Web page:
As well as a general list of intervention point categories (for use at the strategic level), the task also synthesised context-specific intervention points identified through the scripting work.

Task 6.4: Generalisation
The purpose of this task was to establish the generalisability of the integrated script and of the characterised intervention points beyond the set of cases used to develop the script. As with Task 6.2 above, the details of the activities conducted during this task overlap with the dissemination and training activities described in WP9 below, where feedback was systematically elicited from participants in these events. Of particular relevance for the issue of generalisability was the international origins of our interlocutors, who came from different countries and even continent but all fed back the utility of the scripting products and intervention points in their own context.

WP 7: Counter-Measures Requirements
WP7 involved the identification of counter-measure requirements (goals, objectives and constraints of measures which aim to disrupt the event at a particular intervention opportunity). The portfolio of counter-measures requirements was elaborated and elicited from practitioners (potential end-users and other stakeholders). The requirements took into account the contextual elements specified in WP2, which guided and facilitated the selection, design, adoption and implementation of counter-measures across contexts. The proposed measures were further validated through end-user engagement.
Specifically, WP7 researchers:
• conducted a review of existing response measures intended to defend against lone actor extremist events. This involved performing desktop searches and carrying out direct engagement with SMEs and end-users with a security remit.
• produced a set of counter-measures requirements based on the in-depth consultations with law-enforcement, security services and intelligence agencies practitioners with front-line experience, as well as the results of research performed within the selected communities at risk of radicalisation.
• summarised these findings and presented a portfolio of recommendations to be acknowledged and implemented by the end-users and stakeholders.

Task 7.1: Counter-Measures Review and Analysis
This task resulted in a comprehensive review of existing counter-measures used to defend against the lone actor extremist events at all three stages of the RAPA model (Radicalization, Attack Preparation and the Attack). The report was based on the wide-ranging review of academic literature and open-source data, thorough assessment of the legislative environment and judicial decisions referring to the countermeasures, semi-structured interviews with the personnel and officers of the national and international law-enforcement agencies and intelligence institutions (from Poland, Canada, United States, and India), and international surveys and questionnaires. The surveys targeted practitioners (representatives of law-enforcement agencies).
The first survey covered a group of fifty people from Poland, Western Europe, the United States and Canada. The second survey, aiming at a comparison of the opinions on the same issues, was performed in India.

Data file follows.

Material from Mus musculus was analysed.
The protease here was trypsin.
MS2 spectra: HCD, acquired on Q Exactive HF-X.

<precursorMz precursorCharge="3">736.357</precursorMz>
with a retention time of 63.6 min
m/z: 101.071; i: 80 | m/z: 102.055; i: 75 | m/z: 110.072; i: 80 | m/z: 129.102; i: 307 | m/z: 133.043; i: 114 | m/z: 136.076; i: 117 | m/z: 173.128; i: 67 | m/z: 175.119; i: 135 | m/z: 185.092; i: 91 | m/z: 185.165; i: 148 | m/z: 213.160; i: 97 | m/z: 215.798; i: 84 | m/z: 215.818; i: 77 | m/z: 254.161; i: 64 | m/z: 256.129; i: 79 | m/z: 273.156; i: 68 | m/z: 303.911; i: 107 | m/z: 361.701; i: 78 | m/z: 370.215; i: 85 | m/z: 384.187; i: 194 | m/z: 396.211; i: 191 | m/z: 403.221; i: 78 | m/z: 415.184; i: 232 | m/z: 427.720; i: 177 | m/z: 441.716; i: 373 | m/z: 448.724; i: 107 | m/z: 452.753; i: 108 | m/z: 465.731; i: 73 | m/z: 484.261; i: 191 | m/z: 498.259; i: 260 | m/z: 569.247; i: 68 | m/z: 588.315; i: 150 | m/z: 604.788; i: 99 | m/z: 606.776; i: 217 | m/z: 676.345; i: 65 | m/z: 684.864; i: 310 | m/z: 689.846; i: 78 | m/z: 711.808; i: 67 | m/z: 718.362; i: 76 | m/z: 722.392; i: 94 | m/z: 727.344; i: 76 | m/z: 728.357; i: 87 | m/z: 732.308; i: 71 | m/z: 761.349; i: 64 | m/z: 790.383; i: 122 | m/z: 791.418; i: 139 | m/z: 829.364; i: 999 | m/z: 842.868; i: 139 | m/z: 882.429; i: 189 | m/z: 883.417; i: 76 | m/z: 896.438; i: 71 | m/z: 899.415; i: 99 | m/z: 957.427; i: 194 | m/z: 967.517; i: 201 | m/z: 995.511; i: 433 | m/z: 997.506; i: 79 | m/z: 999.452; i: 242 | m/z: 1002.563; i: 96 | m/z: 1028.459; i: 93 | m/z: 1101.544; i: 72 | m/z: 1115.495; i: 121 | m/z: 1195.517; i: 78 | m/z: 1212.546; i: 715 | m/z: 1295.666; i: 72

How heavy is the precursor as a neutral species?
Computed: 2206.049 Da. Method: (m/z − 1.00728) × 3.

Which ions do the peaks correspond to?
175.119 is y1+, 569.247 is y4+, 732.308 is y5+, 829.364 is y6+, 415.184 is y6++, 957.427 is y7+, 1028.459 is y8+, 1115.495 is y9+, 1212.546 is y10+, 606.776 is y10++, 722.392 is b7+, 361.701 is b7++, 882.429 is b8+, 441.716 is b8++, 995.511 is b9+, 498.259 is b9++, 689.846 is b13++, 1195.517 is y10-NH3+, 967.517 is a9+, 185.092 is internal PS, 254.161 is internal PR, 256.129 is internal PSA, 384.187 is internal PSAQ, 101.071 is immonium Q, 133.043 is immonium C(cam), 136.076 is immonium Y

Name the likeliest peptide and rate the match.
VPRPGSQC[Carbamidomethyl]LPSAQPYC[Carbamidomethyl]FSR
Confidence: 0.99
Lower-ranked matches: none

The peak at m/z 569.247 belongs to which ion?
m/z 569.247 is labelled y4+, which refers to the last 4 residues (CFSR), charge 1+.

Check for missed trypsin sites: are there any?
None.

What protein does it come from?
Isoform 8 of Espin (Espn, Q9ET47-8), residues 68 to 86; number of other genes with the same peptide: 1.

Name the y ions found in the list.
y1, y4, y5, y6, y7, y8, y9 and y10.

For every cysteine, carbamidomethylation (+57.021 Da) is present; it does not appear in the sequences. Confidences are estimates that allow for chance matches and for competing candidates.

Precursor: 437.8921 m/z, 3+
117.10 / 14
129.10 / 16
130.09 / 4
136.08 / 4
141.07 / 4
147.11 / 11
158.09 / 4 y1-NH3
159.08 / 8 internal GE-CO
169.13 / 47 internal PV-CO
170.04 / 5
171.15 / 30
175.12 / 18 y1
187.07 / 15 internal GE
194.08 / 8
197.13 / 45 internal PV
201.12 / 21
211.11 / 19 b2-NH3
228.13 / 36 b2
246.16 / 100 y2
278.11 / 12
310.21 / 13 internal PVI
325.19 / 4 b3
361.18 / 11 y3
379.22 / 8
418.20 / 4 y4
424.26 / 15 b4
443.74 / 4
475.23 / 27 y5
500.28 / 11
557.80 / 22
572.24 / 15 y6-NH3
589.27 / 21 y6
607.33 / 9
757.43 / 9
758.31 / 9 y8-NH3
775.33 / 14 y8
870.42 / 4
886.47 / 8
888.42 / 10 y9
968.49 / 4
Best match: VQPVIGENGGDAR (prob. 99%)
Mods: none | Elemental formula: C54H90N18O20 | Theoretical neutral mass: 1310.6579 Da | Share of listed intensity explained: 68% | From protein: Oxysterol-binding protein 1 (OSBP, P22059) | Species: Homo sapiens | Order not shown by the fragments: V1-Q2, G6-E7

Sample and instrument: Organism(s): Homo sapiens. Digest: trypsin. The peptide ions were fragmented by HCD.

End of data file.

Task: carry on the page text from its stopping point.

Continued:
The report identified a set of existing countermeasures to defend against lone actor extremist events, together with their strengths and weaknesses, and took note of the areas to be addressed by the further research activity.

Task 7.2: Characterization of Counter-Measure Identification Framework
Based on the conclusions of Deliverable D7.1 activities were carried out to translate the gaps and weaknesses of existing measures into a more general framework for the identification of countermeasures measures, which formed the foundation of the Counter-Measures Requirements White Paper. This involved discussions with the RAF team (UCL) to see how the gaps might be mapped onto the PRIME Risk Analysis Framework.

Task 7.3: Identification of Counter-Measures Requirements
This task delivered a portfolio of lone actor extremism counter-measures requirements, informed by the findings of the review of existing counter-measures used to defend against lone actor extremist events, the Risk Analysis Framework produced in WP3, and the outcome of analyses and identification of intervention points carried out in WP5 and WP6.
The deliverable provided the description of the counter-measures applicable at three stages of the lone-actor threat model: radicalization, attack preparation, and attack. The conclusions were based on consultation with law-enforcement and security services practitioners and Subject Matter Experts of the PRIME Project domain, representing a wide range of areas (police, intelligence, border protection, military, government, civil defence, non-governmental organizations, and the academic community) and different jurisdictions and law practices (several countries of Europe, United States, Canada, India, Japan, Georgia, Mexico, Australia and New Zealand).
Research activities to elicit countermeasure requirements included:
• Literature and legal reviews across Europe and USA
• Interviews with members of communities where radicalisation was thought to occur (36 individuals in total).